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First shots fired in talent war

Published on Friday, 27 Aug 2010
The banking and finance sectors have recovered to peak levels over the last six months.
Photo: Bloomberg

The war for talent is raging once again in Hong Kong - and the banking and finance industry is right smack in the middle of it. "The industry, in general, has recovered to peak levels over the last six months and we are seeing the first signs of skill shortages," says Emma Charnock, regional director at recruitment firm Hays in Hong Kong and China.

"Things are going back to normal compared to a year ago," says Lieven Debruyne, CEO of investment management firm Schroders Hong Kong, and regional head of the company's retail business in Asia.

Recruitment is increasing because companies such as Schroders are expanding and more foreign companies are coming into the region to set up business.

"We are growing - we are part of the growth region," Debruyne says. "Obviously, there is a need for more people. This is true for the industry as a whole. There are a lot of opportunities if you want to work in this industry."

According to Charnock, her firm is seeing a lot of the shortage of talent within the specialist front-office area in investment banks, particularly within the legal and insurance fields.

"There is a huge demand for people. Job candidates are receiving multiple offers. There is a bidding war," she says.

"There are many opportunities opening and, needless to say, the balance of power is swinging back to the employee."

Therefore, there has been an upward pressure on pay packages. The growing demand for talent has driven base salaries up by about 15 per cent, Charnock notes. In addition, allowances have crept back into the Hong Kong market.

Companies are seeing the return of allowances, which are packaged differently from bonuses, and include housing allowances, relocation allowances and schooling allowances.

While many companies in the financial sector reduced or even completely eliminated allowances over the past couple of years during the global financial crisis, these allowances are now becoming integral parts of employee remuneration packages again.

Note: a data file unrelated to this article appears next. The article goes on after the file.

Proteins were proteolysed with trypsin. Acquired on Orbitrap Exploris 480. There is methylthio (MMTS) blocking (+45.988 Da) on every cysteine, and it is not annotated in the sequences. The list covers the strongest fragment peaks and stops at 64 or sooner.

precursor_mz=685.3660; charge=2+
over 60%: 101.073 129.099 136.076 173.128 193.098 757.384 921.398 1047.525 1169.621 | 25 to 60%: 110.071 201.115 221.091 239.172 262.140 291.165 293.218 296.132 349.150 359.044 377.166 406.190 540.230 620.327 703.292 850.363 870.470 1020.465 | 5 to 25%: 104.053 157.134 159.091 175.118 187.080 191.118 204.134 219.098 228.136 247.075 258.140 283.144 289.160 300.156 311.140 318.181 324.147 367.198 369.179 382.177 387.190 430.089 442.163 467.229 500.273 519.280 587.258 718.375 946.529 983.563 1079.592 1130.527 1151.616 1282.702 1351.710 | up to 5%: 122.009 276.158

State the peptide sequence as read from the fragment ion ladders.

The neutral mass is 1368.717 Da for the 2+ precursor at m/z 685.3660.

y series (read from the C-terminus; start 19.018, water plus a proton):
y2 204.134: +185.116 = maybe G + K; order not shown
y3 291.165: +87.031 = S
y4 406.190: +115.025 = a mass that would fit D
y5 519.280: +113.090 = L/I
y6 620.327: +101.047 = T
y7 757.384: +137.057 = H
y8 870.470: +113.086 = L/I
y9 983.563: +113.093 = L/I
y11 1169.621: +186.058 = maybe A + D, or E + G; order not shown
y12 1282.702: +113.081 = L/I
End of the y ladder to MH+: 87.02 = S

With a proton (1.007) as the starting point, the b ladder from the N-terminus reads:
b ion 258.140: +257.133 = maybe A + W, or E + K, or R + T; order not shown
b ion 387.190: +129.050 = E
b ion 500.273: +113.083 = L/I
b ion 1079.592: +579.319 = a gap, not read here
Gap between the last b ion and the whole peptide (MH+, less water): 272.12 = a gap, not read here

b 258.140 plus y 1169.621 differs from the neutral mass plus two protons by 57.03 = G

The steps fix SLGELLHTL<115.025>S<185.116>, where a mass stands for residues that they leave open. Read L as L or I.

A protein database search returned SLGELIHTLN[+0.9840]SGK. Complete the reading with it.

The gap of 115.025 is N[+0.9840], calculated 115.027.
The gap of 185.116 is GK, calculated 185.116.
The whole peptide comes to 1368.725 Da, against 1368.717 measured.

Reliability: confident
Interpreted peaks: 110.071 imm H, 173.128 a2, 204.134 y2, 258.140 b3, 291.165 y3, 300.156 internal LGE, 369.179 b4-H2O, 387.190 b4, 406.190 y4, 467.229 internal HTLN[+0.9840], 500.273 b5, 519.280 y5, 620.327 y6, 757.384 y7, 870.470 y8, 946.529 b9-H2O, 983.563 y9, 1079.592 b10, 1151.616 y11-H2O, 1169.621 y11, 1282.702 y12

"There is a good sense in Hong Kong that the financial crisis is behind us," Charnock says. "Our clients have become less cautious in terms of hiring people."

The headhunting firm has seen a 25 per cent increase in the number of jobs being registered with it in the last quarter, solely in the financial sector. Schroders, too, is hiring across the board this year and the next.

"At the lower levels, it is still fairly easy to find people, but for senior positions there is not a great well of talent," Debruyne says.

The firm considers itself to be in a very privileged position as a company.

"We are one of the largest and most successful companies. We have a very strong brand and have been in Hong Kong for 40 years.

It is easier for us to attract talent than for others in the industry," Debruyne says.

Hays' recruitment strategy has been to scour overseas markets for talent.

This has worked out well for the headhunter because many of these economies are still down in the dumps.

"We have looked at the overseas communities in countries such as the United States, Britain and Australia," Charnock says. "And we have been getting a lot of interest from people wanting to return to Hong Kong. Overseas talent is a key strategy for us in winning the war on talent."

According to Charnock, recent changes in regulations have made candidates with experience in international financial reporting standards highly sought after in the accountancy and finance sectors.

Candidates with skills in product control, specifically equity derivatives, are also in great demand. Within banking, mergers and acquisition activity has been on the rise, creating demand for corporate finance advisory candidates, from analyst all the way to managing director level, but with mainland transaction experience, she says.

Meanwhile, investors are still generally cautious, preferring safer bond products to riskier equities. Even so, they have been investing more money into financial products over the past year.

"If you look at fund flows, investments have gone up over the year, with sales up in the first half of this year compared to 2009," Debruyne says.

"The money has been coming in at a much higher level, although it is mostly in bond funds rather than equities."

 


Skills gap  

  • The banking and finance sectors are seeing the first signs of skill shortages
  • Companies are expanding and recruiting staff. Hong Kong is part of the growth region
  • Candidates are receiving multiple job offers and there is a bidding war
  • Balance of power has swung back to the employee
  • Base salaries have risen by about 15 per cent
  • Allowances have crept back into remuneration packages in Hong Kong
  • Companies have a sense that the global financial crisis is now behind us
  • Investors are still putting their money into safer bond products rather than riskier equities

 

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